Today, Lance Armstrong – without doubt, one of the world’s most famous pro cyclists – was permanently banned from his profession, as well as having his Tour De France titles taken away from him.  And all because Armstrong may have used performance-enhancing drugs throughout most of his sports career that led to his Tour De France victories.

   It’s true that performance-enhancing drugs in sports – including the professional type – end up doing more harm than good, including causing serious and permanent (not to mention sometimes fatal) health issues for those athletes who take them, not only forcing them to regret that decisions as their physical health declines, but also face the shame and humiliation that’s more or less associated with being a fallen idol (and not just in sports).  Whether or not Lance Armstrong will be truly remembered a century or more after what happened yesterday will no doubt depend on several things – including the possibility of new information that vindicates not only Armstrong and his career, but also his overall legacy.

   Of course, when the Union Cycliste Internationale made the decision to ban Armstrong from pro cycling for good as well as strip him of his Tour De Force titles, they were also sending a message to other pro cyclists, warning them of what might happen to them should they ever use performance-enhancing drugs to “help” their careers – and a powerful one, at that.  But there’s a downside to the UCI sending that same message to all pro cyclists – namely, the fact that a good number of them will no doubt ignore it and risk everything for sports glory.  Also, the UCI should also realize that the problem of performance-enhancing drugs affecting sports (including cycling) won’t go away quickly – just like the problem of criminals and the mentally-unbalanced illegally obtaining firearms to commit senseless acts of violence simply for the hell of it.  And while permanently stopping the illegal suppliers of performance-enhancing drugs worldwide will be one step closer to eliminating the substances’ negative influence on sports – there’s still other problems that the sports world has to deal with, including the illegal narcotics that can not only end many athletes’ careers, but also their lives.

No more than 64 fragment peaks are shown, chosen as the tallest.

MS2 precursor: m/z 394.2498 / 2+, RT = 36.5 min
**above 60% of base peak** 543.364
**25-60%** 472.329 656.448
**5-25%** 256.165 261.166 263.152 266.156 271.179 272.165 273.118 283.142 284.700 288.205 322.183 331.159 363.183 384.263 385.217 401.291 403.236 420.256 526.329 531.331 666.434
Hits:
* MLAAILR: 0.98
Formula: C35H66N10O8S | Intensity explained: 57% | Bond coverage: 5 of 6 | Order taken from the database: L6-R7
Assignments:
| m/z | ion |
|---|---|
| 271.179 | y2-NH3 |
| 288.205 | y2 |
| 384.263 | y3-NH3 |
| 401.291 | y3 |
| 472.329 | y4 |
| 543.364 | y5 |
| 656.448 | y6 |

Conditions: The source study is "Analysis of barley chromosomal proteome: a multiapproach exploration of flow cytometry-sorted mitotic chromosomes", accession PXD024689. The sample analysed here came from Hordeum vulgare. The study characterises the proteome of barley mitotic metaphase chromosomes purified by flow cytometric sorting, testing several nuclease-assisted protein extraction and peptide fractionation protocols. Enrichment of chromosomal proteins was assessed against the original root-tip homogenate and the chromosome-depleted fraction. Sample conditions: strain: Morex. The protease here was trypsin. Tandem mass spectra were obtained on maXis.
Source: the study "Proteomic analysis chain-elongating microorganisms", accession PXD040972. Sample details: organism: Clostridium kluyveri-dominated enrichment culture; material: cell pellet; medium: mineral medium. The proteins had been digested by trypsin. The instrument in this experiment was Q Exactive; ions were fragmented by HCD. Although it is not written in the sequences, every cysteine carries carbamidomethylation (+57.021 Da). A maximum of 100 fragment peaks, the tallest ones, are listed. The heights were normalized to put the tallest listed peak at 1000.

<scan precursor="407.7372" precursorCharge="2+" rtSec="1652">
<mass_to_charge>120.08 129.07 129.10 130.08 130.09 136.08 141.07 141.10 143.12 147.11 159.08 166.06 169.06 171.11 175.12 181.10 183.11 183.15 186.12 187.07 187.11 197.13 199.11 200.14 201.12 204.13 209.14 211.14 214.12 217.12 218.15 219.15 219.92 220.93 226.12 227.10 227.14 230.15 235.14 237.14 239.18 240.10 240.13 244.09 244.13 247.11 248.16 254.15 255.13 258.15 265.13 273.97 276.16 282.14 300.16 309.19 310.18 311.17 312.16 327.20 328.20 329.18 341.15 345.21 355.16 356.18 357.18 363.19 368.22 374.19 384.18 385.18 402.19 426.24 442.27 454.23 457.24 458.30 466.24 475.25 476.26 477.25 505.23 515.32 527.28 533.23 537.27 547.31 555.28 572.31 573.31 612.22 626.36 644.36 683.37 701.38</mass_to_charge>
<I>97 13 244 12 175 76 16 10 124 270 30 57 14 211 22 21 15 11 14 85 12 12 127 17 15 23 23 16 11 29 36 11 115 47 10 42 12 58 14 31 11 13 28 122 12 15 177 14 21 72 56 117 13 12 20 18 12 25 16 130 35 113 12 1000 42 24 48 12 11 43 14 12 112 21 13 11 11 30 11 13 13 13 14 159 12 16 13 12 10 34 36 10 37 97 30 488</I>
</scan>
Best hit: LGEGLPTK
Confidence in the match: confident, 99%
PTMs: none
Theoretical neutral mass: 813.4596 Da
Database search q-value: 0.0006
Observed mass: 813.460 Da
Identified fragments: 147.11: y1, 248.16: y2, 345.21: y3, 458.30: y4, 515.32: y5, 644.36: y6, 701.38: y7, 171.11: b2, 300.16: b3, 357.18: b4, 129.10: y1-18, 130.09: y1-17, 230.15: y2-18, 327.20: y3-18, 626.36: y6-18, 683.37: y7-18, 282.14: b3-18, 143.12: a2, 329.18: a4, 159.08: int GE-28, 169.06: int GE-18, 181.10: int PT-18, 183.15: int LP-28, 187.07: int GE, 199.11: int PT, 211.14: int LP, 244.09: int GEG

Only time will tell if the UCI’s decision was fair and just.  But the UCI should also remember that sometimes even a fair and just decision can cast a long shadow over the reputation of a single sport, including cycling – as well as bring about possible consequences that could damage and destroy its reputation.  As for Lance Armstrong, he now faces an uncertain future – with only troubled thoughts of what it might have been, while stuck with memories of a controversy that’ll haunt him for the rest of his life.  But Armstrong’s personal and professional anguish is nothing compared to that suffered by his millions of fans, still shocked by what happened to him – and perhaps uncertain about whether or not to still idolize both the man and his profession.


   John Lavernoich is the author of the novels Code Name: Chameleons and Chameleons To The Rescue, as well as various non-fiction articles and short stories that have been published in print and on the Internet — to learn more about Mr. Lavernoich and his writing achievements, please visit his official website (http://johnlavernoich.sharepoint.com), as well as his pages on Windows Live Spaces (http://cid-ef88d131988ab38f.profile.live.com), Facebook (http://www.facebook.com/john.lavernoich?ref=name), MySpace (http://www.myspace.com/jlavernoich), Twitter (http://twitter.com/JLav65), and WordPress (https://johnlav.wordpress.com).  Mr. Lavernoich also maintains his own video channel on YouTube (http://www.youtube.com/user/JLav65?feature=mhsn) as well as his own Author Spotlight page on Lulu Books‘ website (http://www.lulu.com/spotlight/Highroad).

©2012 John Lavernoich.


About johnlav

I've written five published novels -- including the first two in the CHAMELEONS, INC. book series -- as well as various non-fiction articles and short stories that have been published in both print and on the Internet.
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